6 Hadoop Use Cases

Here’s a brief summary of each use case:

  1. Stage structured data. Use Hadoop as a data staging platform for your data warehouse.

What if you used Hadoop to process and transform your operational data before loading it into your data warehouse? The bonus is that because of the low cost of Hadoop storage, you could store both versions of the data in Hadoop: the raw, native data and the transformed data. Your data would now all be in one place, making it easier to manage, re-process, and analyze at a later date.

  1. Process structured data. Use Hadoop to update data in your data warehouse and/or operational systems.

Instead of using costly data warehouse resources to update data in the warehouse, why not send the necessary data to Hadoop, let Hadoop do its thing, and then send the updated data back to the warehouse? This use case not only applies to processing your warehouse data, but also data in any of your operational or analytical systems. Take advantage of Hadoop’s low-cost processing power so that your relational systems are freed up to do what they do best.

  1. Archive all data. Use Hadoop to archive all your data on-premises or in the cloud.

Since Hadoop runs on commodity hardware that scales easily and quickly, organizations can now store and archive a lot more data at a much lower cost. For example, what if you didn’t have to destroy data after its regulatory life to save on storage costs? What if you could easily and cost-effectively keep all your data? Or maybe it’s not just about keeping the data on-hand, but rather, being able to analyze more data. Why limit your analysis to the last three, five or seven years when you can easily store and analyze decades of data? Isn't this a data geek’s paradise?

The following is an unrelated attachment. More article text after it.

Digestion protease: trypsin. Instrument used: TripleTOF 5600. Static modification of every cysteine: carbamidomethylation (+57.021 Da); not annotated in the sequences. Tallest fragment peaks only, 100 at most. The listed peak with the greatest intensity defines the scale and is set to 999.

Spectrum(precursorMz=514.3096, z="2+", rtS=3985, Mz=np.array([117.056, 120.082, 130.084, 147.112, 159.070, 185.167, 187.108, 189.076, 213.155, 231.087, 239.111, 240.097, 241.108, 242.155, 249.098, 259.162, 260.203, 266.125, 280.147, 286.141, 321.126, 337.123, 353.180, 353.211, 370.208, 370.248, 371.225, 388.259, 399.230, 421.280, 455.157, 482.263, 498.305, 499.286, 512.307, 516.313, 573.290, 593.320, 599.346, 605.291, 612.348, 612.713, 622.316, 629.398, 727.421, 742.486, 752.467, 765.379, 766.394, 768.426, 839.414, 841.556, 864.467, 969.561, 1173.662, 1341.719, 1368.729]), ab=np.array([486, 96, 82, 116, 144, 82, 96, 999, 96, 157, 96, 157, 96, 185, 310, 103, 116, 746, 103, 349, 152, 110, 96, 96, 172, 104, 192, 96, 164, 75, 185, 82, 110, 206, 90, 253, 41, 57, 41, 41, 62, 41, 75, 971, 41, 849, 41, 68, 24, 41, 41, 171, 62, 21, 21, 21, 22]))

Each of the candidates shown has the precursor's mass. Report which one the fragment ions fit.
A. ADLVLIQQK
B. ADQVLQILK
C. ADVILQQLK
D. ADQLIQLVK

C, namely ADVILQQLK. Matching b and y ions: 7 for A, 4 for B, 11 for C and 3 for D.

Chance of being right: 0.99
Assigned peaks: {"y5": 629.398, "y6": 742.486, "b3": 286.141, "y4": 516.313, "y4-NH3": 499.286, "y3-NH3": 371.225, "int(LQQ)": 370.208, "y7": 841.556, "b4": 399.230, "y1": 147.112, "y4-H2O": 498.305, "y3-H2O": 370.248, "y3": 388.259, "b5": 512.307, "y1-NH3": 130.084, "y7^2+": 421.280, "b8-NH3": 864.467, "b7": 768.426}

1. Process any data. Use Hadoop to take advantage of data that’s currently unavailable in your enterprise data warehouse ecosystem.

This use case focuses on two categories of data: (1) structured data sources that have not been integrated into your data warehouse and (2) unstructured and semi-unstructured data sources. More generally, it’s any data that’s currently not part of your warehouse ecosystem that could be providing additional insight into your customers, products and services. Because Hadoop can store and process any data, it can pick up the slack for data that your data warehouse cannot or doesn’t handle well.

  1. Access any data (via data warehouse). Use Hadoop to extend your data warehouse and keep it at the center of your organization’s data universe.